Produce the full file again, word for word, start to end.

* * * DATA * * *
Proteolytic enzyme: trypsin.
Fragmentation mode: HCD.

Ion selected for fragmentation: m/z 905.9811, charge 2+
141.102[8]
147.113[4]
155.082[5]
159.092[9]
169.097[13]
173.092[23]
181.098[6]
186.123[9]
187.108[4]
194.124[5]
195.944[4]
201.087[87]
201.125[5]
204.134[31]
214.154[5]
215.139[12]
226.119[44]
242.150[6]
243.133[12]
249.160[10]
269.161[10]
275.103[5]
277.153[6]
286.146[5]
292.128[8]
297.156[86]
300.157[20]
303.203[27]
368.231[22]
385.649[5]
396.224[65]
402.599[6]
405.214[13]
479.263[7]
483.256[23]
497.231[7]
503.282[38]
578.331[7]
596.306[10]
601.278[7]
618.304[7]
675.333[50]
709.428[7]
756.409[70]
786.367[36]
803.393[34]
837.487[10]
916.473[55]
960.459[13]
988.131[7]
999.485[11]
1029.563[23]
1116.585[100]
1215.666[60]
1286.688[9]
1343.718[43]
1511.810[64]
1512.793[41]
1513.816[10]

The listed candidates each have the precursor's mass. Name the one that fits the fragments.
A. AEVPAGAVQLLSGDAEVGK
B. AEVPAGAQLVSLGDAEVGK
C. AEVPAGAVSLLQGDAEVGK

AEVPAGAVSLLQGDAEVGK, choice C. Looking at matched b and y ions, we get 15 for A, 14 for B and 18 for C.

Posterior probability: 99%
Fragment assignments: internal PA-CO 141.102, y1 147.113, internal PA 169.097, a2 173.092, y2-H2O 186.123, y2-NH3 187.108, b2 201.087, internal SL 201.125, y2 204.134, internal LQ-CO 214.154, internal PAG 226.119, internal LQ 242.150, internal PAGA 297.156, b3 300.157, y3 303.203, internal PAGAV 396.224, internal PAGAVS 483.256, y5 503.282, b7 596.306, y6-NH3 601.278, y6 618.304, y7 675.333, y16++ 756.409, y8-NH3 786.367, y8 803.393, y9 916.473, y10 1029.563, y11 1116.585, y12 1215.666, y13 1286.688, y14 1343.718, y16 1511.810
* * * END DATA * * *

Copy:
Proteolytic enzyme: trypsin.
Fragmentation mode: HCD.

Ion selected for fragmentation: m/z 905.9811, charge 2+
141.102[8]
147.113[4]
155.082[5]
159.092[9]
169.097[13]
173.092[23]
181.098[6]
186.123[9]
187.108[4]
194.124[5]
195.944[4]
201.087[87]
201.125[5]
204.134[31]
214.154[5]
215.139[12]
226.119[44]
242.150[6]
243.133[12]
249.160[10]
269.161[10]
275.103[5]
277.153[6]
286.146[5]
292.128[8]
297.156[86]
300.157[20]
303.203[27]
368.231[22]
385.649[5]
396.224[65]
402.599[6]
405.214[13]
479.263[7]
483.256[23]
497.231[7]
503.282[38]
578.331[7]
596.306[10]
601.278[7]
618.304[7]
675.333[50]
709.428[7]
756.409[70]
786.367[36]
803.393[34]
837.487[10]
916.473[55]
960.459[13]
988.131[7]
999.485[11]
1029.563[23]
1116.585[100]
1215.666[60]
1286.688[9]
1343.718[43]
1511.810[64]
1512.793[41]
1513.816[10]

The listed candidates each have the precursor's mass. Name the one that fits the fragments.
A. AEVPAGAVQLLSGDAEVGK
B. AEVPAGAQLVSLGDAEVGK
C. AEVPAGAVSLLQGDAEVGK

AEVPAGAVSLLQGDAEVGK, choice C. Looking at matched b and y ions, we get 15 for A, 14 for B and 18 for C.

Posterior probability: 99%
Fragment assignments: internal PA-CO 141.102, y1 147.113, internal PA 169.097, a2 173.092, y2-H2O 186.123, y2-NH3 187.108, b2 201.087, internal SL 201.125, y2 204.134, internal LQ-CO 214.154, internal PAG 226.119, internal LQ 242.150, internal PAGA 297.156, b3 300.157, y3 303.203, internal PAGAV 396.224, internal PAGAVS 483.256, y5 503.282, b7 596.306, y6-NH3 601.278, y6 618.304, y7 675.333, y16++ 756.409, y8-NH3 786.367, y8 803.393, y9 916.473, y10 1029.563, y11 1116.585, y12 1215.666, y13 1286.688, y14 1343.718, y16 1511.810